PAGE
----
Matthew Hanson – 12 September, 2014
This sequence of works amounts to a composition of brief moments - poetic ones that carry the simplicity and charm of the Frank O'Hara lines Newby repeatedly borrows. She engineers a rhythm and route which have you inadvertently crouching down at a footpath, looking over to the neighbours' place, walking into some bells, becoming immersed in brilliant colour, following a string that disappears and reappears, and then staring up at the sky.
I feel like a truck on a wet highway
2 August - 5 October 2014
If Kate Newby’s clandestine public works are intended to absorb and be absorbed by their environment, they couldn’t be better suited to a place other than Mexico City. Here surreptitious compositions, painted rocks, coloured footpaths and ad hoc fixtures make up the clutter of public and private spaces everywhere. For this solo exhibition, Newby takes viewers on a simple progression throughout and around the private residence and project space, Lulu, in Mexico City’s Roma Sur district.
The exhibition starts on the footpath where a red concrete mixture has been roughly poured next to a tree and embedded with stones, a small bit of silver, and prodded with a few divots. Keen observers may notice that its stones are in fact handmade, high-fired porcelain ceramics. It’s quite a funny precursor to the ridiculously huge cement cone she has set around a footpath tree at a recent exhibition at Arnolfini in Bristol.
Inside the property two works are tied together by a length of string that starts from the neighbour’s roof, comes down over a wall (mimicking the fall of other electric wires between the properties), passes through the house and into the gallery-proper where it disappears into the corner, re-emerging by the front door, its unused length balled up at the bottom of the door frame.
Eleven finger-tip-moulded silver bells hang off the string at the front landing, attached by iridescent red and pink threads. If you move them (or accidentally walk into them) they make a very delicate twinkle just audible under the mix of horns, bike-riding vendors, a trumpet player, planes and neighbouring gossip happening around the house. I think it could be Newby’s intention to draw you closer to the hum of the city rather than the sound of the bells.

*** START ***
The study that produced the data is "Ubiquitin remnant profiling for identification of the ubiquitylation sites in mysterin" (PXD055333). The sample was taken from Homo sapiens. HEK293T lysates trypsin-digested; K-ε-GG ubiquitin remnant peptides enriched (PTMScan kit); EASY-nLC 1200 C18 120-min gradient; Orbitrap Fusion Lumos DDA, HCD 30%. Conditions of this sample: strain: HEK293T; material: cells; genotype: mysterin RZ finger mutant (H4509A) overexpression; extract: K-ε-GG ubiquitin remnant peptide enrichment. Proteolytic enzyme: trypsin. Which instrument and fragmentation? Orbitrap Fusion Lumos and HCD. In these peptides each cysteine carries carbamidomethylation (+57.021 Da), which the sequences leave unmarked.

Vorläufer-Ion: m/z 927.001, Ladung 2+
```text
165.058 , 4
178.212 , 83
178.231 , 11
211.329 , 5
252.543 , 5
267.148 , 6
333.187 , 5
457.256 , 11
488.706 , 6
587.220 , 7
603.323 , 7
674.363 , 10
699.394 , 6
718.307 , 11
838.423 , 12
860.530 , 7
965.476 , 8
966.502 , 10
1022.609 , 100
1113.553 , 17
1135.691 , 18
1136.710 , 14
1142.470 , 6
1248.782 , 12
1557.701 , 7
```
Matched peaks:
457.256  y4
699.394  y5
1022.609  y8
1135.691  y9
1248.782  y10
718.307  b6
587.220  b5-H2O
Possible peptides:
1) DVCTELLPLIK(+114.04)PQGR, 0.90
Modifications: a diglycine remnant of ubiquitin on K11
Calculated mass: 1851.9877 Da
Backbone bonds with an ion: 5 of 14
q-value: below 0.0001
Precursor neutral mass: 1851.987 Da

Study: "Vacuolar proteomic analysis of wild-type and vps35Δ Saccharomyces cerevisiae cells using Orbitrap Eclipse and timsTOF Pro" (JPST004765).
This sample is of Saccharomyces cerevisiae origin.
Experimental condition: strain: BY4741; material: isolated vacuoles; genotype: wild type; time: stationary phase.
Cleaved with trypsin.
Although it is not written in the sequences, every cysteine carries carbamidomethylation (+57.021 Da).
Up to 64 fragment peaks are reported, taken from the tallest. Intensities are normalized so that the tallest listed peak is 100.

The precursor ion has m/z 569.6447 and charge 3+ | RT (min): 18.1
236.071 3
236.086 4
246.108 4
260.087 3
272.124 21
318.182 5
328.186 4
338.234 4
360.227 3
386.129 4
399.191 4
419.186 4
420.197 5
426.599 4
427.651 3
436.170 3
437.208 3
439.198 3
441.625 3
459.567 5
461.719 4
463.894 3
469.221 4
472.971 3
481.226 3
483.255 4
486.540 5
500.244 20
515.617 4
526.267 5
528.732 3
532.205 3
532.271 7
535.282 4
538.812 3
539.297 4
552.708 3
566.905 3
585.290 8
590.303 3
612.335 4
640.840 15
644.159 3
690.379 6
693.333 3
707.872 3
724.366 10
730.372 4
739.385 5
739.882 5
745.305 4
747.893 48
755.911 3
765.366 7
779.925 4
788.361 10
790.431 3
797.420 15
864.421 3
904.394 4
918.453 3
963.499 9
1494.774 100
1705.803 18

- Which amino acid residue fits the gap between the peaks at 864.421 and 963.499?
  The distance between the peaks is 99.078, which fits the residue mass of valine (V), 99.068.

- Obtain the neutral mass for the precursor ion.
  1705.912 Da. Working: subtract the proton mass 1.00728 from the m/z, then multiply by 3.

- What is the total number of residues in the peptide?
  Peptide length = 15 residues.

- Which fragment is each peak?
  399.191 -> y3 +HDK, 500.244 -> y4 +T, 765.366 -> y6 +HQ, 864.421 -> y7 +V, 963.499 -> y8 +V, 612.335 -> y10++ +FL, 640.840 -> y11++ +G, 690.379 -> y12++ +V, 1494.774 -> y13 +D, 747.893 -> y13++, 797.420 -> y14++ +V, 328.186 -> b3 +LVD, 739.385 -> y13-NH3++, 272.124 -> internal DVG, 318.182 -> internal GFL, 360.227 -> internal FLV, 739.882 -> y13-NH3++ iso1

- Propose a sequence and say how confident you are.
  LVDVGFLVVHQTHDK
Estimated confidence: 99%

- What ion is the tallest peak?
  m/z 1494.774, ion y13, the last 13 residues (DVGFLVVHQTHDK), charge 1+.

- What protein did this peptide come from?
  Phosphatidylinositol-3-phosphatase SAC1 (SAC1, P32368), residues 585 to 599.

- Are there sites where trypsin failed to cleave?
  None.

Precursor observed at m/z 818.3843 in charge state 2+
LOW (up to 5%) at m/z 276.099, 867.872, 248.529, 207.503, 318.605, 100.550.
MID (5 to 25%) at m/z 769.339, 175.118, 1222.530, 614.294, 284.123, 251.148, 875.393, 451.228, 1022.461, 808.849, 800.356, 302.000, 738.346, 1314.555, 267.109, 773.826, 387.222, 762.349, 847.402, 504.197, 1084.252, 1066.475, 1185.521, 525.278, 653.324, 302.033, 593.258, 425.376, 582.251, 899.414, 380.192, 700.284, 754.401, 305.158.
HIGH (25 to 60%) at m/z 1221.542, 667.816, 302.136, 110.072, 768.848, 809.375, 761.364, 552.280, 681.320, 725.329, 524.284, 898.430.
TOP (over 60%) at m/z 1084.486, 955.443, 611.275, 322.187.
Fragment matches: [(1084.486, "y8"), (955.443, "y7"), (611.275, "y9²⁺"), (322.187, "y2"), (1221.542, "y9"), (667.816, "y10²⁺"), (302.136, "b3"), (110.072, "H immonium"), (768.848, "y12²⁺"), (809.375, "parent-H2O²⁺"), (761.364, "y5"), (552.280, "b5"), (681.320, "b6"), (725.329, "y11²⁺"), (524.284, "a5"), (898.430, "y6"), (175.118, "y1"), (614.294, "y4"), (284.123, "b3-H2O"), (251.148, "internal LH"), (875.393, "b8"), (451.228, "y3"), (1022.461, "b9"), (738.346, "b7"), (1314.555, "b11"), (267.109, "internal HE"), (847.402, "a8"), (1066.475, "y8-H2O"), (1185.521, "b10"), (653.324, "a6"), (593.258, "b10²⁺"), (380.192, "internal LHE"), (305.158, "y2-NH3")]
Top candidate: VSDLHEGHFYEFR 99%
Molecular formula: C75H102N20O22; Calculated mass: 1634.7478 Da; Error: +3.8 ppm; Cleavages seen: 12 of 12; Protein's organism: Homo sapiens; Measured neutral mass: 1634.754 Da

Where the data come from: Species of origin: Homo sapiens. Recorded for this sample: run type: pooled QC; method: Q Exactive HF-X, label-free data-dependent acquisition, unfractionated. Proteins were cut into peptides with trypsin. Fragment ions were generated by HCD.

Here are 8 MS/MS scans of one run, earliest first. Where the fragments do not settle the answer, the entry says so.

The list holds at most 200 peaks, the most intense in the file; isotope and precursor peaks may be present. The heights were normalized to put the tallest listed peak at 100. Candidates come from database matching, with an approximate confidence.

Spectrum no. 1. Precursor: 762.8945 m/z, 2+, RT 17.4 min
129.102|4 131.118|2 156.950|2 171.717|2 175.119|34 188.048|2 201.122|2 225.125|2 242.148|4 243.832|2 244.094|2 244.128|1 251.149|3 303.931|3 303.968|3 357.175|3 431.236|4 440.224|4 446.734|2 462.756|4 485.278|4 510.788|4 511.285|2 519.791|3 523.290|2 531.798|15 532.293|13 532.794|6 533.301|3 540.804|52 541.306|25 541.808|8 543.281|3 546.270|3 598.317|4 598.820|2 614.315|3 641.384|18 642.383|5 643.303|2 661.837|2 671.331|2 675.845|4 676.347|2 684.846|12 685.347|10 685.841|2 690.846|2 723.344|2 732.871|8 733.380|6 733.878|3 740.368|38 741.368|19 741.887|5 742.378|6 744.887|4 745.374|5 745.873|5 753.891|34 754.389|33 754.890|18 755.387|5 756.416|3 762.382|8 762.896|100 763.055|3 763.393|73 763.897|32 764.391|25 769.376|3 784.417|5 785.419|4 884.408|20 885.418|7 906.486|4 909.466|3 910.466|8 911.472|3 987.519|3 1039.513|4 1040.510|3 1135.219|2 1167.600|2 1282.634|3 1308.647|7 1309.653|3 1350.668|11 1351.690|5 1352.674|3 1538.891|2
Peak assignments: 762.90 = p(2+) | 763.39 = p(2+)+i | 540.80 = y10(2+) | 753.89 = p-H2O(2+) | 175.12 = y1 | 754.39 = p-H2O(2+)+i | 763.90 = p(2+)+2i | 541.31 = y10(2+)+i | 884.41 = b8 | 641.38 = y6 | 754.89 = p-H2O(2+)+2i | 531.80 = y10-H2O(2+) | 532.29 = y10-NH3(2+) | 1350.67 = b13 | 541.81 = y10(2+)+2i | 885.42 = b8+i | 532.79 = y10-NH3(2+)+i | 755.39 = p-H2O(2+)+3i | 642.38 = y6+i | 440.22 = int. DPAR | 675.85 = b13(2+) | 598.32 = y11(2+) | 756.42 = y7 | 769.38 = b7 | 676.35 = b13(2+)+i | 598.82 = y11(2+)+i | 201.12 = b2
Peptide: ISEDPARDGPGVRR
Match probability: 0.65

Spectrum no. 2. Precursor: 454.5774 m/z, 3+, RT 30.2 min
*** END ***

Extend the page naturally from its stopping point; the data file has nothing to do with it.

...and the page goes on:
In the gallery proper, a row of unique handmade chimes hang off a long string. It bows with their weight drawing an extended curve throughout the room, making a heavy, glassy clink. They are ordered in groups of colour and length and a subtle arch is created at the midpoint that equilibrates the string’s weighted bow.
The floor is painted a brilliant cerulean blue, “a blue you see all around this city” someone said. I wonder if this is a substitute for a body of water as her works often comprise a sea or lake or puddle (as in the Skip Stones works) and the coast is so notably distant from here. It is fitting that the exhibition is not far from the house and studio of iconic Mexican architect Luis Barragan whose use of light and colour have almost certainly influenced Newby in exhibitions such as Crawl Out Your Window (GAK, Bremen, 2010) or Thinking With Your Body (Gambia Castle, Auckland, 2008). Perhaps Barragan’s influence here is in the pool of blue light flooding this room.
Out the back five handmade porcelain ‘rocks’ - dark brown, black, yellow and blue - are placed on top of an outhouse. One is a porous, alien looking object. These sculptures feel oddly familiar in this city; I saw similar things in a garden on my way to the show. They are above head height and out of reach and seem to draw you skyward, transporting you out of the exhibition.
This sequence of works amounts to a composition of brief moments - poetic ones that carry the simplicity and charm of the Frank O’Hara lines Newby repeatedly borrows (the title of this show and its works referencing a line from his 1959 poem Naphtha). She engineers a rhythm and route which have you inadvertently crouching down at a footpath, looking over to the neighbours’ place, walking into some bells, becoming immersed in brilliant colour, following a string that disappears and reappears, and then staring up at the sky.
It is hard to locate Newby’s practice within a history of visual artists. Instead her work is best read in the context of the poets and architects she invokes. What is compelling about this practice is that it’s hard to tell just where the art starts and where it ends. You forget you are in an art viewing context and when you leave you notice weird objects all over the place, and wonder, are they Newby’s or the city’s?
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